Laparoscopy Center In Nashik
Cryopreservation of Embryos
Freezing of human sperm, eggs, and embryos
Within the laboratory at Laparoscopy Center In Nashik we have a tissue bank where we freeze and store oocytes (eggs), sperm and embryos for our patients. The bank has a full-time manager under supervision. All tissue in the bank is stored frozen in liquid nitrogen at a temperature of -1960C in vacuum lined tanks that are computer controlled and monitored 24 hours a day with a state of the art alarm system. The embryologists are responsible for maintaining the bank and no other PFC employee has access. Nashik Fertility Center is best Laparoscopy center in Nashik and has best Laparoscopy specialist in Nashik also.
Scientists have been freezing sperm for decades and as a result, the technology for preserving and storing sperm is well defined. At Laparoscopy Center In Nashik we are freezing sperm samples almost every day, which are then stored frozen until they are needed. We also receive frozen sperm from sperm banks and other tissue banks that we store until the patient is ready to use. Sperm tolerate the freezing process well, although we do see some variation from patient to patient. Many patients freeze sperm for convenience (say a husband knows that he will be traveling on the day we will be performing an insemination on his wife), but for most patients, there is a specific reason to freeze the sperm. We perform surgeries for some men to harvest sperm from the epididymis or testicle, and this sperm is frozen in several aliquots to help the patient avoid having to have the surgery again in the future. For others, sperm numbers are low and we try to accumulate sperm in the freezer to allow the couple to do inseminations or IVF. We also will suggest sperm freezing for any man who may be anxious about producing a sample on the day of his partner’s insemination or egg retrieval.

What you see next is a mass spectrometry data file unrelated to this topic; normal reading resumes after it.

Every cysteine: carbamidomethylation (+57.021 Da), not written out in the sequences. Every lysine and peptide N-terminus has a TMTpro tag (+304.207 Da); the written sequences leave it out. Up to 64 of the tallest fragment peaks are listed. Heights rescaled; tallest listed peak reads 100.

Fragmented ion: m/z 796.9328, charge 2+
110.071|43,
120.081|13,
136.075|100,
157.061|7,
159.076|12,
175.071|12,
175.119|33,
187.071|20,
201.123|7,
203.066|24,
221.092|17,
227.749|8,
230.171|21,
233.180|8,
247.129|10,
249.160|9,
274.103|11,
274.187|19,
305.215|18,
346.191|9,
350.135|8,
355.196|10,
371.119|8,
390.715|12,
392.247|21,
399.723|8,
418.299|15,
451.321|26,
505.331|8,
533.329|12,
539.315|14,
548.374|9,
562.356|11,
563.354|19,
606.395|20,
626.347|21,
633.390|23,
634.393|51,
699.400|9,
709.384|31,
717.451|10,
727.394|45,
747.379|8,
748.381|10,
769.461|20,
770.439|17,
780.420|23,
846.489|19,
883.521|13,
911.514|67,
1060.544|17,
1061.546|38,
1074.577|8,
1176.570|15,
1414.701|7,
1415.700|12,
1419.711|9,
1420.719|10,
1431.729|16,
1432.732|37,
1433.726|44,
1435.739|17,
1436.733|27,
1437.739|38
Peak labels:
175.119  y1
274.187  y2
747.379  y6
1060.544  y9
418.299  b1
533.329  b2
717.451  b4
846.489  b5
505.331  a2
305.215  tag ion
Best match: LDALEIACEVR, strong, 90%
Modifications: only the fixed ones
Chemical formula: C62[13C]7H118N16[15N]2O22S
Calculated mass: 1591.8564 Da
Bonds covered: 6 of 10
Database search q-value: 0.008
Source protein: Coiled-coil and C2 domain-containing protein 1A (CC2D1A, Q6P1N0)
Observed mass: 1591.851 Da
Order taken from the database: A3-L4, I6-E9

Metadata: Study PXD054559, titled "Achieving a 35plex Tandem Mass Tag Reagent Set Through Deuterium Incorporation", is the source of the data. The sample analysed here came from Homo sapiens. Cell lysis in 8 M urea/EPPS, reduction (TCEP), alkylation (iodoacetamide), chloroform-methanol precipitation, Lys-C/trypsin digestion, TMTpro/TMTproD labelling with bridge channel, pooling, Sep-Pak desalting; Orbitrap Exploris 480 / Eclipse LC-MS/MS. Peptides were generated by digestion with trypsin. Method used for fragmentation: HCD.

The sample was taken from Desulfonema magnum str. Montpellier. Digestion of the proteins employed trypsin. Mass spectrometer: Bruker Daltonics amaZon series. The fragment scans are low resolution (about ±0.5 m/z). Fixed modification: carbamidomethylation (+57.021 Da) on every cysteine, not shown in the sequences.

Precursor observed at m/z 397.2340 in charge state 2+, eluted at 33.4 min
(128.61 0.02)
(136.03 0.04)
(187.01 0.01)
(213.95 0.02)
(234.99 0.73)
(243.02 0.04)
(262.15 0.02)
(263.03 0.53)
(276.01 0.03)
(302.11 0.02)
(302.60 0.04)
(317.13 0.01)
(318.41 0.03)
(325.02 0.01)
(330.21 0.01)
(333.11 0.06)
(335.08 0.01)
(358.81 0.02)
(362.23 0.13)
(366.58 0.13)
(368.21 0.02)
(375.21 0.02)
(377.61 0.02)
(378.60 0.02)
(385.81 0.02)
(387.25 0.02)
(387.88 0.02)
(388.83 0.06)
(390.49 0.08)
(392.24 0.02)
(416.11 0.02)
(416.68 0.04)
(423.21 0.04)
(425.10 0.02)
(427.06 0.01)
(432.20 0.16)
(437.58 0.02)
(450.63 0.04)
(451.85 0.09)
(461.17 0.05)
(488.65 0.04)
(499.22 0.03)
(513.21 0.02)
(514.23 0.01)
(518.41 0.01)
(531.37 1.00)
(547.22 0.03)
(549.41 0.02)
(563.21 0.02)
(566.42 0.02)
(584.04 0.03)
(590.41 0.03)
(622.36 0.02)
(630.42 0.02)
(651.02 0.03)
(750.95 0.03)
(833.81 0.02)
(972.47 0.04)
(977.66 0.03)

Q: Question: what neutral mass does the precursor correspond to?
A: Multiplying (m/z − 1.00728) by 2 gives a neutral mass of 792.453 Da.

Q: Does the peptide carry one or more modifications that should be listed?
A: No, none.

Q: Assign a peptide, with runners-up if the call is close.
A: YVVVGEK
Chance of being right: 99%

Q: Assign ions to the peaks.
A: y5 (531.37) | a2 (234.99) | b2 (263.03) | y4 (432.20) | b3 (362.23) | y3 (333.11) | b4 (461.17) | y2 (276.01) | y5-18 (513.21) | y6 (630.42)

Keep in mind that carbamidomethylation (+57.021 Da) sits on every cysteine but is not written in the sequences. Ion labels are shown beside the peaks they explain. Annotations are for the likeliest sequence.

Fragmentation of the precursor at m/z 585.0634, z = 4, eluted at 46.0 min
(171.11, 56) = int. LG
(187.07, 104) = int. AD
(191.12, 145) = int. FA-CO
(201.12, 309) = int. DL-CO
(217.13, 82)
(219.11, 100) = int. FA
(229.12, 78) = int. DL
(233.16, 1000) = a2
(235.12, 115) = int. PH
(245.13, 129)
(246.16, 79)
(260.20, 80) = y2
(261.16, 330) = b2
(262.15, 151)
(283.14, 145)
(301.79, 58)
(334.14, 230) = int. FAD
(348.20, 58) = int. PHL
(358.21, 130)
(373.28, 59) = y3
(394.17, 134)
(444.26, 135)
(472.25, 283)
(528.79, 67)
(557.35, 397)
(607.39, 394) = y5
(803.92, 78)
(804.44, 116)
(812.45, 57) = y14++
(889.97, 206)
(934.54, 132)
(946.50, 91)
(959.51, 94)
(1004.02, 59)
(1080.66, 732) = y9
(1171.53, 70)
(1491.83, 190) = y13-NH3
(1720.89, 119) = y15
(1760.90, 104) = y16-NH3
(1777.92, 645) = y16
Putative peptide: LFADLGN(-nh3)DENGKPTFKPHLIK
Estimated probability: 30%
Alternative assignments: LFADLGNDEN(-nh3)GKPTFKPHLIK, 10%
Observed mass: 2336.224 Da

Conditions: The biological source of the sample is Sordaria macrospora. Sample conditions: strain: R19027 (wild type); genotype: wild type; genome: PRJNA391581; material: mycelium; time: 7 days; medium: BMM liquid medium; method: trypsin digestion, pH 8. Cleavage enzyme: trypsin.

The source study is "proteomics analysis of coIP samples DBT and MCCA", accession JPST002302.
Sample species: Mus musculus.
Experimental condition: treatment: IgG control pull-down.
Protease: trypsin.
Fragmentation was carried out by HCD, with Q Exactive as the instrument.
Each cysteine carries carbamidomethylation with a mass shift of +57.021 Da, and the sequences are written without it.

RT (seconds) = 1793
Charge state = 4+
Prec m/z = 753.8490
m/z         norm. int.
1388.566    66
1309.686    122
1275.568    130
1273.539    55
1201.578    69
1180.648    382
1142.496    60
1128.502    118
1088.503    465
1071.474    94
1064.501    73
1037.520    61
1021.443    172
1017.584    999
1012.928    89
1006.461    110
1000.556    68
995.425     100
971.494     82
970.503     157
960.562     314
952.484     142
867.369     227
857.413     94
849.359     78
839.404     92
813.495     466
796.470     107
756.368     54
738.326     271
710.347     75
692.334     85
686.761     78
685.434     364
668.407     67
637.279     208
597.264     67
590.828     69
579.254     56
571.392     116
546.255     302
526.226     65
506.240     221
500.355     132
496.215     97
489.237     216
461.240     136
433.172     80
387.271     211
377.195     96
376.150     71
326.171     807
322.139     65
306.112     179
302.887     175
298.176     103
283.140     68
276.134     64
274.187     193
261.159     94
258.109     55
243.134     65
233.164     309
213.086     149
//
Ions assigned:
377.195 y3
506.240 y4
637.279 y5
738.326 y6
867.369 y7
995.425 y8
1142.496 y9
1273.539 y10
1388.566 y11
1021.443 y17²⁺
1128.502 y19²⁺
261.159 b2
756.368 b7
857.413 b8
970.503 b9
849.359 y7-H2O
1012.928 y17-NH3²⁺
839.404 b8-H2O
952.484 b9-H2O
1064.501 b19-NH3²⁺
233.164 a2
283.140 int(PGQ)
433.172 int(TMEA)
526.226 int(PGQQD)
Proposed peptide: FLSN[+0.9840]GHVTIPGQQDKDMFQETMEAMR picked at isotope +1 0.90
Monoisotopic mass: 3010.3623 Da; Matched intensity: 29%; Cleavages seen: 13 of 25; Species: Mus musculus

When sperm is thawed from the bank it is normal for some of the sperm to die. Not all cells survive freezing and thawing, but since most sperm samples have many millions of live sperm, losing a small fraction of them has little consequence. However, it is important to be aware of the expected drop in the number of live sperm after freezing so that enough sperm can be frozen up front for the purpose of having one or more pregnancies. If you reference the visual representation of the process of freezing sperm above, you will see that the sperm is stored in carefully labeled vials (1) and placed in a cooling tank (2). The vials are then placed in a tray (3), slid into a labeled storage drawer (4) and lowered into a nitrogen tank (5).
Freezing and storing human embryos
Our experience with freezing embryos is not quite as substantial as with freezing sperm. Nevertheless, since the first human embryos were successfully frozen back in 1984, hundreds of thousands of babies have been born from embryos that spent some time in the freezer. Embryo freezing is a very routine part of the IVF process and approximately 60% of patients end up with some embryos in storage.
Freezing of excess good quality embryos after IVF allows for the transfer of fewer embryos in the stimulated IVF cycle and, therefore, ensures fewer high-order (triplets or more) multiple births. This process provides patients with a “back-up” should the initial fresh embryo transfer not result in a pregnancy, at a much lower cost than starting IVF all over again and often with minimal medications. Frozen embryo transfers have allowed many of our patients to achieve more than one pregnancy from a single cycle of ovarian stimulation. Embryos can be frozen at any stage of development during the IVF process. Eggs that are fertilized can be frozen as early as 1 day after an egg retrieval procedure, but it is more common to allow embryos to develop for a number of days before freezing them. This allows us to observe how well the embryos are developing so that we only end up with embryos in the freezer that we think have a good probability of establishing a pregnancy.
Embryos tolerate freezing very well and we expect over 90% of embryos to survive the process. Pregnancy rates with frozen/thawed embryos are as good as pregnancy rates for embryos that were transferred fresh without ever being frozen.